ERP systems contain most, if not all, of the functionality required by a majority of businesses, but they do not provide for every process. Assembling a system, comprising of the core ERP system, plus additional best-of-breed solutions, is more common than you think. These systems might provide functionality that most ERPs do not cover, such as Payroll, or might enhance standard functionality in order to satisfy a business critical requirement, such as PLM. Knowing which systems can be interfaced with which third-party packages is critical to the success of any such project, as too, is determining parent and child data hierarchies.
It is key to investigate why standard functionality falls short of requirements and to then discuss your concerns with the vendor. They should be able to signpost you to the best solution, ideally one on a path they have walked before – no one wants to trail-blaze! Getting any integration right is critical both for the solution and its potential impact on system performance and operability, so this approach is not to be taken lightly; but, done right, it could deliver significant business benefit. Gradient Consulting can manage this process from the initial gap analysis, through researching the options and designing the solution, before leading the implementation and integration project.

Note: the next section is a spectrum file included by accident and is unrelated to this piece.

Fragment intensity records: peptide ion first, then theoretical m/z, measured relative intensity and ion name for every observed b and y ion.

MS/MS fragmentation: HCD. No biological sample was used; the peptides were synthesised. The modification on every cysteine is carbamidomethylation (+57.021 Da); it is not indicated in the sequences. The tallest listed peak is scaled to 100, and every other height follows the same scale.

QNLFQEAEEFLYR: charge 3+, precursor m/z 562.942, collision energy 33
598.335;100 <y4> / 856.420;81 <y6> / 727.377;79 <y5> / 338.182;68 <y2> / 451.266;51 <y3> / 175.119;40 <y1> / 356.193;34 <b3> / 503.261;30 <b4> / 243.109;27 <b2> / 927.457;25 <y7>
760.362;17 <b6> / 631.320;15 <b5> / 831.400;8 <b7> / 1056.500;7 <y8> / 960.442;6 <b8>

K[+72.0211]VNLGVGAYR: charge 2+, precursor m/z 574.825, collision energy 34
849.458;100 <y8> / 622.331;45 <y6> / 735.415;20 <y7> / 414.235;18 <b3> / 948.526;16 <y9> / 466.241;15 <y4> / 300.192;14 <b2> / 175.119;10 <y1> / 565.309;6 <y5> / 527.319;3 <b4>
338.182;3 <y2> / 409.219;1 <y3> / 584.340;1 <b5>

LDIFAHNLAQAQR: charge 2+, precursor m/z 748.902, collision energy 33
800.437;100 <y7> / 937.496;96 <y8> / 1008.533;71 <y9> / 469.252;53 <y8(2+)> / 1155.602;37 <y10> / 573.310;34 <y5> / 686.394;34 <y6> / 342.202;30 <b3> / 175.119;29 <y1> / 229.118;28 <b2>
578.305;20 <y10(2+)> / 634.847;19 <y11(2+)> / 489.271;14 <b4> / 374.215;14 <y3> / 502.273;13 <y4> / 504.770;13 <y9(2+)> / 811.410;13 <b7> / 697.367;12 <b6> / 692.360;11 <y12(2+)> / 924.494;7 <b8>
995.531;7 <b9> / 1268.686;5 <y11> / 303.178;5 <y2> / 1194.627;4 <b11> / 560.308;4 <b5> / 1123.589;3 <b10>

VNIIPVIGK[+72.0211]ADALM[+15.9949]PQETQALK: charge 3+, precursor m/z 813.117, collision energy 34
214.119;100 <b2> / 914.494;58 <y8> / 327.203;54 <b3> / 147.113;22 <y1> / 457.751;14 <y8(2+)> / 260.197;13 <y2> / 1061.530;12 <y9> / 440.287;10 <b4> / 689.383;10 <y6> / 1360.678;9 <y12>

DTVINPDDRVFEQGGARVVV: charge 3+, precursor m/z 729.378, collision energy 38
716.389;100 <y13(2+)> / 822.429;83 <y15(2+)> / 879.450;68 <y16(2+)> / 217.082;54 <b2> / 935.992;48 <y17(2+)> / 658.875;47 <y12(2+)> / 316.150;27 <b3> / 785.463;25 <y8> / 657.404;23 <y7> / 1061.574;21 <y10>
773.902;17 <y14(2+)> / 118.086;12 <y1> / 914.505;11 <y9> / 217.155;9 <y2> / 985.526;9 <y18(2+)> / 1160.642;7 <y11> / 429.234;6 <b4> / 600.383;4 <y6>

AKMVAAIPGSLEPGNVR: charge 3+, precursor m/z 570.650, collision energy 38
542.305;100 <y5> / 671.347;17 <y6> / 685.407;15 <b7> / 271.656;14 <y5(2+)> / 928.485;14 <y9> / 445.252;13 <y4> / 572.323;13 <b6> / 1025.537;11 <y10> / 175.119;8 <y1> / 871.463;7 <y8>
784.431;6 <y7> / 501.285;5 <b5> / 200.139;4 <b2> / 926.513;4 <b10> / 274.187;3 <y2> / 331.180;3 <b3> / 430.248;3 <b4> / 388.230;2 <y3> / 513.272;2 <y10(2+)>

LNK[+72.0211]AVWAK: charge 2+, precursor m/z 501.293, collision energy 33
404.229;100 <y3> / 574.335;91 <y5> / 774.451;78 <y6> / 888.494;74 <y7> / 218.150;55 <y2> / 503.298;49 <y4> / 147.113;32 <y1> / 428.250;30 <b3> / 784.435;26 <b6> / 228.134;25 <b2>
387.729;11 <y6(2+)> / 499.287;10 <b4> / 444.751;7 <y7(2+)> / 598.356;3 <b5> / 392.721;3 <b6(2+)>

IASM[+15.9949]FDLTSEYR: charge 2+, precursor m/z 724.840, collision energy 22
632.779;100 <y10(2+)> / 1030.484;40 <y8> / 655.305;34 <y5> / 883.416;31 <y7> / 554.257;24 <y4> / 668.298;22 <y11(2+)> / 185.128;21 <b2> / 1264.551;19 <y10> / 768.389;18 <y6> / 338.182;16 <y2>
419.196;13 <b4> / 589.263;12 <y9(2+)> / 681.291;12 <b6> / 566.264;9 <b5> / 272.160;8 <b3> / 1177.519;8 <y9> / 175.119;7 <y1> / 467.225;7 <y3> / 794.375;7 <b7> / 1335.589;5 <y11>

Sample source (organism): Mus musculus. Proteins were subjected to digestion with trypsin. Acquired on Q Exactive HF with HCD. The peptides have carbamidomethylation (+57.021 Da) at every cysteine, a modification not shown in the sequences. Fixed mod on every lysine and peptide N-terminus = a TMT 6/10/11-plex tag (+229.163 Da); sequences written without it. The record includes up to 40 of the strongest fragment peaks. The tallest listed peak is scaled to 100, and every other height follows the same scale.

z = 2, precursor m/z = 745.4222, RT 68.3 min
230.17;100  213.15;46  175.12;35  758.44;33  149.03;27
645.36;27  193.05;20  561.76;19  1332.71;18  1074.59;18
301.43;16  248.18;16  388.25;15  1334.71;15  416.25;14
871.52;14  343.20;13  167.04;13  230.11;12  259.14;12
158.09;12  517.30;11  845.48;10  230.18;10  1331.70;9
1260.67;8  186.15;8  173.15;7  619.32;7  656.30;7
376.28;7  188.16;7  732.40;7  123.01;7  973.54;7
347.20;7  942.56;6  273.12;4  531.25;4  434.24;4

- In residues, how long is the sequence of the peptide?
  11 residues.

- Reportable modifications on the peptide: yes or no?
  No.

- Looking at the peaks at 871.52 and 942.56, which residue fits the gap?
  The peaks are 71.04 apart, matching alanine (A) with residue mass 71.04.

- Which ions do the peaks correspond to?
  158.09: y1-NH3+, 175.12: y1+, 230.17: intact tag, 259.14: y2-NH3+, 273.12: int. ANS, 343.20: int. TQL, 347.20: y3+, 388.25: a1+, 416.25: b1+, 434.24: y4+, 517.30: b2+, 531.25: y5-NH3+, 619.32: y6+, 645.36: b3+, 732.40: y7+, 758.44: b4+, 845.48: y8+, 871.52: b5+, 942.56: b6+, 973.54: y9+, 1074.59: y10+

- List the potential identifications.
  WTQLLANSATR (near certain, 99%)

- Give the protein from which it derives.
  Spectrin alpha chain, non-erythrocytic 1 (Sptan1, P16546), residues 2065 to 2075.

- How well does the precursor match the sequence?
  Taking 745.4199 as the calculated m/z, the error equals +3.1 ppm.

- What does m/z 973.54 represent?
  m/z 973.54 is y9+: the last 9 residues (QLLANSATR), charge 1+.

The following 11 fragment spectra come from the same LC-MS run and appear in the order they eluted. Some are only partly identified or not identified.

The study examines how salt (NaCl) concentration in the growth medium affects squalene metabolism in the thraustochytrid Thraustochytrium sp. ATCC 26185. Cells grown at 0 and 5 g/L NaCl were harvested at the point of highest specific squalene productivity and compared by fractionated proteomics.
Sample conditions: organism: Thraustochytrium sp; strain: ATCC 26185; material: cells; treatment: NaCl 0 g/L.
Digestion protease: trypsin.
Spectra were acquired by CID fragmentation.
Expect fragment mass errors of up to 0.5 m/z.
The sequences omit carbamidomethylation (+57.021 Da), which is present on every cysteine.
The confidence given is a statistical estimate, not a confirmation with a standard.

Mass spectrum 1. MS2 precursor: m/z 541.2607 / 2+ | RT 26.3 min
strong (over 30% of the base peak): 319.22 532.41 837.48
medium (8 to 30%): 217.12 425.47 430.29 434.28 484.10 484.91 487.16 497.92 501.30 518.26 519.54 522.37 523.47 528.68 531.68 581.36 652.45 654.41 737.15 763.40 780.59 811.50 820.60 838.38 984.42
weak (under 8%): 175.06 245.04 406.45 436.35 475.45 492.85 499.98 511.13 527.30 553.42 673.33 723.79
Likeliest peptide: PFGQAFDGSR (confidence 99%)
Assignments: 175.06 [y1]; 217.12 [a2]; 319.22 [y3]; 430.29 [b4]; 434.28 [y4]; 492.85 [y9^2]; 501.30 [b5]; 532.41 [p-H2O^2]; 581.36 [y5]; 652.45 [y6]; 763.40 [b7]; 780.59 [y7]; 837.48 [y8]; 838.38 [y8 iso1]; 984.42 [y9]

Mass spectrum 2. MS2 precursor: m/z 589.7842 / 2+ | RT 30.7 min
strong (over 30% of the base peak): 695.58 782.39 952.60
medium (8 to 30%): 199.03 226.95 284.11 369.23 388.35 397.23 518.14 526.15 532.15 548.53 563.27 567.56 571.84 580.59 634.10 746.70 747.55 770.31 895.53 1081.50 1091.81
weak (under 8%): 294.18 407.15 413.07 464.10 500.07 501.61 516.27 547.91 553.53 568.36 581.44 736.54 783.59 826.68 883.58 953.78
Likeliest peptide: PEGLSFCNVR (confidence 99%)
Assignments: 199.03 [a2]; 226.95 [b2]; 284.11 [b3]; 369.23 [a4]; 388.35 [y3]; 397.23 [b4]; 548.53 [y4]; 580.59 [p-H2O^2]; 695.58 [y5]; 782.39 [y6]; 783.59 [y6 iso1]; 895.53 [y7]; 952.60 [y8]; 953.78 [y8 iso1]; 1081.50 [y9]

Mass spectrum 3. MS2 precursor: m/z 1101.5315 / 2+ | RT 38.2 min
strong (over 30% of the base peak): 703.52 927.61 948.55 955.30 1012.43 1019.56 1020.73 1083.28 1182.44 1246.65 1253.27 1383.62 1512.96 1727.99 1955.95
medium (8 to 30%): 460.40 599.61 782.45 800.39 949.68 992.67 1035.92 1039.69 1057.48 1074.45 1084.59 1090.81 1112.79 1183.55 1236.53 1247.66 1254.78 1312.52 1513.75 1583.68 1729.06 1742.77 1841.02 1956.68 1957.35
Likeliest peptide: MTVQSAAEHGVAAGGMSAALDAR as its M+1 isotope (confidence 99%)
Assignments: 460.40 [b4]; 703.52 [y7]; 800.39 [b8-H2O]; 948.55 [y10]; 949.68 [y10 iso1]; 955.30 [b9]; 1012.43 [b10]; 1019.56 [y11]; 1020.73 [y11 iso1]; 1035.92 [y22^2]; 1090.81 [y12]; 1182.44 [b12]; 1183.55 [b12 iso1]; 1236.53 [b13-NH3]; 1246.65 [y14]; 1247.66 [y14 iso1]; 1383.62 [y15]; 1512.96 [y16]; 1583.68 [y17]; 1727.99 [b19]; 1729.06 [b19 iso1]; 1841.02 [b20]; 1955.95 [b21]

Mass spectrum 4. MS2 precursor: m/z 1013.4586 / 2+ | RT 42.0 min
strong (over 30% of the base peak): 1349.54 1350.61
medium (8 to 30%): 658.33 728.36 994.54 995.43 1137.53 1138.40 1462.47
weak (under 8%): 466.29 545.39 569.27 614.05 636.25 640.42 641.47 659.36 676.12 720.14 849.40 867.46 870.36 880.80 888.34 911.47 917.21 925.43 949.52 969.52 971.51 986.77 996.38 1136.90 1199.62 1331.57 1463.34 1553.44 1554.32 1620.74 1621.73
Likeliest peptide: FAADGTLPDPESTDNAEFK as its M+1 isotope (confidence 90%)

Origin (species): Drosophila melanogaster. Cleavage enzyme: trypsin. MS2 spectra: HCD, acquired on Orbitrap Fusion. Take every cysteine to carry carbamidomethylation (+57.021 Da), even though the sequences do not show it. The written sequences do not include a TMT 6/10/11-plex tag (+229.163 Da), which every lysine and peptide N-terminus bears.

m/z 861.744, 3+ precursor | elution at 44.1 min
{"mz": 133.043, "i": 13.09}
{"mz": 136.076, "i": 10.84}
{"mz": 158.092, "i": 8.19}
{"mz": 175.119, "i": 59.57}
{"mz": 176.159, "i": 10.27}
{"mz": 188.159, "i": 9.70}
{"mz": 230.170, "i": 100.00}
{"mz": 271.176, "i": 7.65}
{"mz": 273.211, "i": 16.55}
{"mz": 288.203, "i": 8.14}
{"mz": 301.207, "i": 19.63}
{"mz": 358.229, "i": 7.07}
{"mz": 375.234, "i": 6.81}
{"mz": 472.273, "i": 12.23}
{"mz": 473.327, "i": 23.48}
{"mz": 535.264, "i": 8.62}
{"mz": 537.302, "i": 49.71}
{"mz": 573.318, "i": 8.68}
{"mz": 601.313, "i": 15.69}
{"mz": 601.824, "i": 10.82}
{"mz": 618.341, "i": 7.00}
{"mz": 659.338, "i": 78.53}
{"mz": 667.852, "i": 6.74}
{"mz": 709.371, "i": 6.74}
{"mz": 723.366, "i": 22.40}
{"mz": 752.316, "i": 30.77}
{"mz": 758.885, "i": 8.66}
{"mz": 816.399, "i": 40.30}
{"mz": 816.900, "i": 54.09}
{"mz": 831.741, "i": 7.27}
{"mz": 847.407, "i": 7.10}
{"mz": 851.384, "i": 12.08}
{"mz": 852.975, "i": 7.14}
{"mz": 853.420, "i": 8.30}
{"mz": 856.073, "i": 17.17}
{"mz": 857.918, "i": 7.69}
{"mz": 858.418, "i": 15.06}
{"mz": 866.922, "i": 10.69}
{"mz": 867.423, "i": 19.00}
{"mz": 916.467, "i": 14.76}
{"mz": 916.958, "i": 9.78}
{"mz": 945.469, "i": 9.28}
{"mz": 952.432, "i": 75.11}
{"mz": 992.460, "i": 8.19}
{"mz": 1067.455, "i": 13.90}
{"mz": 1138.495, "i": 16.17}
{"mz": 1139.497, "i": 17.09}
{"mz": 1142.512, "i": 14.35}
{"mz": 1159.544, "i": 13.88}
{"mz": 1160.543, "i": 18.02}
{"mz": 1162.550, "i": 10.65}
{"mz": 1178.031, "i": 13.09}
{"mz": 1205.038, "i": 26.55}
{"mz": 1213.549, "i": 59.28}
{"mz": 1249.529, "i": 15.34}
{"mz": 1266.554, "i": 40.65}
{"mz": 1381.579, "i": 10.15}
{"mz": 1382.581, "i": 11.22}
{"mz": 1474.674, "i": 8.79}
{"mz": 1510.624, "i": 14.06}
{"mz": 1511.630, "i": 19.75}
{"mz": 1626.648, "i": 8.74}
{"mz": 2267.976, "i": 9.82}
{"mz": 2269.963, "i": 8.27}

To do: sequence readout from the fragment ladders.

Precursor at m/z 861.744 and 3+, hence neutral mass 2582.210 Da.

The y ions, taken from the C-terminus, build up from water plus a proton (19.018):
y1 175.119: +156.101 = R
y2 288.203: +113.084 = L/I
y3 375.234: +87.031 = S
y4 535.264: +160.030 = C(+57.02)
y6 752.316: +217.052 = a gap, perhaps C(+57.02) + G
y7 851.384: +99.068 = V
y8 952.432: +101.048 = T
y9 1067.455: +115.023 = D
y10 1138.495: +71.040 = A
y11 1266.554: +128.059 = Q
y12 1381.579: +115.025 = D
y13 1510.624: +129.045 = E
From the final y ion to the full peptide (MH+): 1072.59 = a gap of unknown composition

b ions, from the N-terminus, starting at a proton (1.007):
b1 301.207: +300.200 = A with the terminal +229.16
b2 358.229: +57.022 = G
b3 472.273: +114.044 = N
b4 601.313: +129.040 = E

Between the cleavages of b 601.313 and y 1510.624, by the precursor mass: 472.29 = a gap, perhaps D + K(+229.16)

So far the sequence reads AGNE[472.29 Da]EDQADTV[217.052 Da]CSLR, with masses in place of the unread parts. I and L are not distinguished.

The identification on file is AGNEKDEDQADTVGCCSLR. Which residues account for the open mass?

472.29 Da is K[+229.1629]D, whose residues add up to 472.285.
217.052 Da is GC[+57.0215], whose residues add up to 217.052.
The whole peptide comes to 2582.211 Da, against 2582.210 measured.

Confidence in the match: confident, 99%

Customer Relationship Management (CRM) supports a business in their interactions with both prospects and existing customers. All activities from initial campaigning and marketing of available products and services, through prospecting and selling and on to after sales service and relationship management can be stored and shared in one central system.
CRM users should be able to interact with the system and connect with their customers from any chosen device and location whilst having real-time communications between marketing, sales and service teams. Close integration with social media tools such as LinkedIn and Twitter as well as other line of business applications means a single view of all customer related data can be easily maintained, be always available and provide rich information whilst avoiding duplication of effort and poor sales and marketing focus.contact us